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Denmark’s Salmonella Takedown

No More Salmonella

For years, Denmark averaged 450 confirmed salmonella cases a year in a population of 5 million. Then in 1988, the number of illnesses rose to nearly 3,500 cases. Denmark responded by creating a National Salmonella Control Program that has been shaping their poultry industry ever since. Today, the eggs and chicken produced in Denmark are salmonella free.

How did Denmark Do It?

Denmark uses a top-down approach that focuses on preventing salmonella starting with the breeder flocks. Flocks were tested for salmonella and only salmonella-free chickens made it through to become breeding stock. No pesticides or vaccines are used. The chickens Denmark raises are salmonella free to begin with.

The top-down approach was met with more changes from the bottom-up. Biosecurity and sanitation measures were put in place to keep chickens salmonella free after they are hatched.Denmark Salmonella Solution

 

In the entry area, workers remove street-clothes and shoes. They step over a 15-inch-high barrier into the second compartment, where they wash their hands up to their elbows. Then they step over another 15-inch barrier into the final compartment, where they put on sanitized clothes and boots. Measures like this help prevent contamination. Chicken houses were also redesigned to keep salmonella-carrying insects and pests away. When flocks are sent to the slaughter house (after about 36 days), workers destroy the bedding those chickens used and disinfect equipment and clothing used inside the chicken house.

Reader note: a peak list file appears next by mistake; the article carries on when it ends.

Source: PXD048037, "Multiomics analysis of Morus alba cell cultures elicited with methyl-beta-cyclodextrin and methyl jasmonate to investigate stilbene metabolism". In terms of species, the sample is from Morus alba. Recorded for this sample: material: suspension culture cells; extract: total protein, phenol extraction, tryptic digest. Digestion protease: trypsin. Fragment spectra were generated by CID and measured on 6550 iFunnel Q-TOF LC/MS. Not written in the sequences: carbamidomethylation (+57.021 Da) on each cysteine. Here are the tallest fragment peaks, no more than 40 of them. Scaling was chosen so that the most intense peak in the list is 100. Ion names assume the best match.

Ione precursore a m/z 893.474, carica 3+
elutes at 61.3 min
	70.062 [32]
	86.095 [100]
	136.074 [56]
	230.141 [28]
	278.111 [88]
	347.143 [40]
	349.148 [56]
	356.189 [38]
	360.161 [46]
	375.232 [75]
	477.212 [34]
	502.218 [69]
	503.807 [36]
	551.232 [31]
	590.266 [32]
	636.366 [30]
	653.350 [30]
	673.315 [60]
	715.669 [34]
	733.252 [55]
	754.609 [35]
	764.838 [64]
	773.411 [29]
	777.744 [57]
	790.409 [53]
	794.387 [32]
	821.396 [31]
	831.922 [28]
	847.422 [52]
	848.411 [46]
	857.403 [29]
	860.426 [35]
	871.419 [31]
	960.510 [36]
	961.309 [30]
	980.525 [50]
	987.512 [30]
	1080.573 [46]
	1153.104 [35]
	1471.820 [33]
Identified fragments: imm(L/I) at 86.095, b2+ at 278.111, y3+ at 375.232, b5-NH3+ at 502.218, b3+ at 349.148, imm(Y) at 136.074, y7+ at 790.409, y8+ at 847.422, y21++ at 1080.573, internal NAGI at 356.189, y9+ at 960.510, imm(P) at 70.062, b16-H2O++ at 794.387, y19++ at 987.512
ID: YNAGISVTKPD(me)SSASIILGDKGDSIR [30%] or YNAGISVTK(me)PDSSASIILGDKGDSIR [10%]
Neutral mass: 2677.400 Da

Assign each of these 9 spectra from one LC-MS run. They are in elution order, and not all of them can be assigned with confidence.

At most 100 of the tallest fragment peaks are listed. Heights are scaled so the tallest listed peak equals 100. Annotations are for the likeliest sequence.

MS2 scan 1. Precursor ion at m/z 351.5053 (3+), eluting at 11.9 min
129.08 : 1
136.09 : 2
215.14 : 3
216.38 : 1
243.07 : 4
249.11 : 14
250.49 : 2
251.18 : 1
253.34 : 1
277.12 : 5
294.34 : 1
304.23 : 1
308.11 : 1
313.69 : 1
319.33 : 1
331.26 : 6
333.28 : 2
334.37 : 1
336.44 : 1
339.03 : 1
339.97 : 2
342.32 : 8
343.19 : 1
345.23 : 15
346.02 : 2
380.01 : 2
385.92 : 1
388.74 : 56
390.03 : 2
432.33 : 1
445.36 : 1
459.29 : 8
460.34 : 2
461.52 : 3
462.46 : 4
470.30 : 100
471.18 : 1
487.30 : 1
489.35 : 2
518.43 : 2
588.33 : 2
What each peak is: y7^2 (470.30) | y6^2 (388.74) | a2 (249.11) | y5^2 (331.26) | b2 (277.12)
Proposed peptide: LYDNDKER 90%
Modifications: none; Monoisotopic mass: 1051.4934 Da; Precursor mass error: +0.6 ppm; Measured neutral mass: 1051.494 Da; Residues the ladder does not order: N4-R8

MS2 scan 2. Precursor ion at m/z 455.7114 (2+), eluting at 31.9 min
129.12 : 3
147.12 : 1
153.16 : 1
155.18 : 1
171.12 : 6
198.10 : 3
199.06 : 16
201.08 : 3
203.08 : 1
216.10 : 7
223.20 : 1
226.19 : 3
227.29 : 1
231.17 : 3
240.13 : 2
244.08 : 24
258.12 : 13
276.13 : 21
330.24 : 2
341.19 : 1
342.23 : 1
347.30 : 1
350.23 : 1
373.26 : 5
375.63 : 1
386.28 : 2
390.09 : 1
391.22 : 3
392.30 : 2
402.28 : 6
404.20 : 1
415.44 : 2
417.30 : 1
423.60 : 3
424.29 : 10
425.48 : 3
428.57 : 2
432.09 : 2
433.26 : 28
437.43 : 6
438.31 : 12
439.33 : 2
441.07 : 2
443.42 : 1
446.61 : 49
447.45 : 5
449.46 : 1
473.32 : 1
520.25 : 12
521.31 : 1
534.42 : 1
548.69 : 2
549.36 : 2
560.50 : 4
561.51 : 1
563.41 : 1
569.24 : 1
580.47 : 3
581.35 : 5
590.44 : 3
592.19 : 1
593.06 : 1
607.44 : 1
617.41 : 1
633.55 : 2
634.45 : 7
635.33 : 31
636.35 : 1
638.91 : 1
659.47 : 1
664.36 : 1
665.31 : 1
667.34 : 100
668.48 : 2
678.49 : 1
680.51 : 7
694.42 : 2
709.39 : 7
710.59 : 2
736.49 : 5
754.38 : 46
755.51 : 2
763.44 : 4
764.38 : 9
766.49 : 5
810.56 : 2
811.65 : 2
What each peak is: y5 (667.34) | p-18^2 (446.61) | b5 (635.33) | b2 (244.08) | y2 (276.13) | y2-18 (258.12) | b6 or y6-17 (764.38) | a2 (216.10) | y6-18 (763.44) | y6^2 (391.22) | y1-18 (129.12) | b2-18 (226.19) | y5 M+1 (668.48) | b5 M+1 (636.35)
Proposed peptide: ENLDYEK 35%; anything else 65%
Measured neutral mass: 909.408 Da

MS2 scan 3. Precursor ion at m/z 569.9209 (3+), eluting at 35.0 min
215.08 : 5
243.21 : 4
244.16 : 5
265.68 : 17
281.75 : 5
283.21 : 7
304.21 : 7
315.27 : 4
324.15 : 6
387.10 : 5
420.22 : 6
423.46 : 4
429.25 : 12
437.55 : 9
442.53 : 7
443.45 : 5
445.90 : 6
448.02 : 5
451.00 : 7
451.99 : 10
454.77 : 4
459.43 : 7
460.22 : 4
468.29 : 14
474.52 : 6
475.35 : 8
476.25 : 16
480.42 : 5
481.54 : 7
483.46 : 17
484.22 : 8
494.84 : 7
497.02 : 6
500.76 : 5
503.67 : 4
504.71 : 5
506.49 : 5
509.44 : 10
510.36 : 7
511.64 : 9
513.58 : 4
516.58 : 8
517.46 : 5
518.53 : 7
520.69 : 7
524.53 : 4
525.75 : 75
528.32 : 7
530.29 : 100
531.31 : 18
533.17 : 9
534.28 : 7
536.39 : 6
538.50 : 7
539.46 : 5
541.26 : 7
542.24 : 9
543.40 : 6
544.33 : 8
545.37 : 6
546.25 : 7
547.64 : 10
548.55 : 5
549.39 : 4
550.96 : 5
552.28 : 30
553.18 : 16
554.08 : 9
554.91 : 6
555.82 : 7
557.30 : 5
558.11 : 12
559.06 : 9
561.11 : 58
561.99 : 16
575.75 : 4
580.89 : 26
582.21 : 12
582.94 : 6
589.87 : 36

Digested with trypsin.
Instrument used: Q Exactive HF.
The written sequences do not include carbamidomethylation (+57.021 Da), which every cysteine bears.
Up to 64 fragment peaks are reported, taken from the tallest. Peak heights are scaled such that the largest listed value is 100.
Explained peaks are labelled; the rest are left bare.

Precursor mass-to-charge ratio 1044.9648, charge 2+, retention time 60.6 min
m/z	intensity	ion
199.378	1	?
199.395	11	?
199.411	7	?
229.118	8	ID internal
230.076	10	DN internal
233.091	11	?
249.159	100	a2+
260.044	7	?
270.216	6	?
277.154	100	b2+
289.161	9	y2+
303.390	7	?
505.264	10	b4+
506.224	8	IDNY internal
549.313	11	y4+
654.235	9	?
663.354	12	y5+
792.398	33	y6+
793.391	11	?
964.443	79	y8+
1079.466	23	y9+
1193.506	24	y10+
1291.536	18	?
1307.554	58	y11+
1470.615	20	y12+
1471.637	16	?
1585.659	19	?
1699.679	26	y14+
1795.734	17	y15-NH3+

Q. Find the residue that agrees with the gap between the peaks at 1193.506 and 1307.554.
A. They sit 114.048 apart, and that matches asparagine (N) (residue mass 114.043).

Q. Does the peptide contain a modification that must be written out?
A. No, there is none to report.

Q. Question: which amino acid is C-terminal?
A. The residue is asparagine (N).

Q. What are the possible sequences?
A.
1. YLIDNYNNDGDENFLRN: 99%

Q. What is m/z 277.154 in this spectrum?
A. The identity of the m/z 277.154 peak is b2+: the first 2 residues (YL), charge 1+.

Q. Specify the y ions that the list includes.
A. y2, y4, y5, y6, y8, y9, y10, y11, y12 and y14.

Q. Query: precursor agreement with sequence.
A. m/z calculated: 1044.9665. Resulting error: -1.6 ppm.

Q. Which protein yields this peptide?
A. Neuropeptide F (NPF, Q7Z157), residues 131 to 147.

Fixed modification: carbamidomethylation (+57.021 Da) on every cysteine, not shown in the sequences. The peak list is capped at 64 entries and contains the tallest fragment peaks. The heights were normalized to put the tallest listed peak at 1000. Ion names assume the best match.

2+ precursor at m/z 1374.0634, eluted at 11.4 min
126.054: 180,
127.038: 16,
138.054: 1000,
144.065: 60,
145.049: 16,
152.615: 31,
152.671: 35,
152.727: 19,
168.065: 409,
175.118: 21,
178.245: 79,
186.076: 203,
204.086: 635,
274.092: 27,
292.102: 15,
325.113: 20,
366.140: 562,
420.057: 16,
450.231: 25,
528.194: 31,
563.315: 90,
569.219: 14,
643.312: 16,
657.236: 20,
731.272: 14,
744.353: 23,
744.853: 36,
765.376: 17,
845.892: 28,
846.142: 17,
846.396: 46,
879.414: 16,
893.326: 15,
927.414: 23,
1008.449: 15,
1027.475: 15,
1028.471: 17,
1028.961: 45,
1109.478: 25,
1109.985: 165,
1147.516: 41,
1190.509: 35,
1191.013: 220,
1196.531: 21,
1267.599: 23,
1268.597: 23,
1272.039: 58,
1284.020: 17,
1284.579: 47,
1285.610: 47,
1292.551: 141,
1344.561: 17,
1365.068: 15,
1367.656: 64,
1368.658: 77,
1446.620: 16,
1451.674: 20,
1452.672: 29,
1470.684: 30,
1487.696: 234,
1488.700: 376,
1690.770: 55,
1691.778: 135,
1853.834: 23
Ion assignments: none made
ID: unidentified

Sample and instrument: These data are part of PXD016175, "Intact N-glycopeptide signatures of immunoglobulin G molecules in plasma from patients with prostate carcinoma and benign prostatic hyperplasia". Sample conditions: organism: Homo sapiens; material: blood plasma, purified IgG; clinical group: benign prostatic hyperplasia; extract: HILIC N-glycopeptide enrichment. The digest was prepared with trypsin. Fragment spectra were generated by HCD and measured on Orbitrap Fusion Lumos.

The Industry Today

Denmark’s chicken industry has maintained a salmonella-free atmosphere for years. The National Food Institute estimates that the salmonella crackdown prevented 150,000 illnesses between 1997 and 2004 alone, and saved millions of dollars in hospital fees that would have gone toward salmonella treatment. The down side is that consumers pay about $6 per pound for chicken meat, which is nearly double the average price in the United States.

The poultry business in the U.S. butchers 8.5 billion chickens a year, as compared with Denmark’s 100 million. Many chicken experts in the U.S. say that Salmonella regulation here is impossible because of the size of the industry. Twenty-five years ago, that’s what many people in Denmark were saying. There are pros and cons to implementing a system like Denmark’s, but the overall health benefits are encouraging. Perhaps it’s time for the U.S. to give Denmark’s policy a closer look.

Suzanna Sandridge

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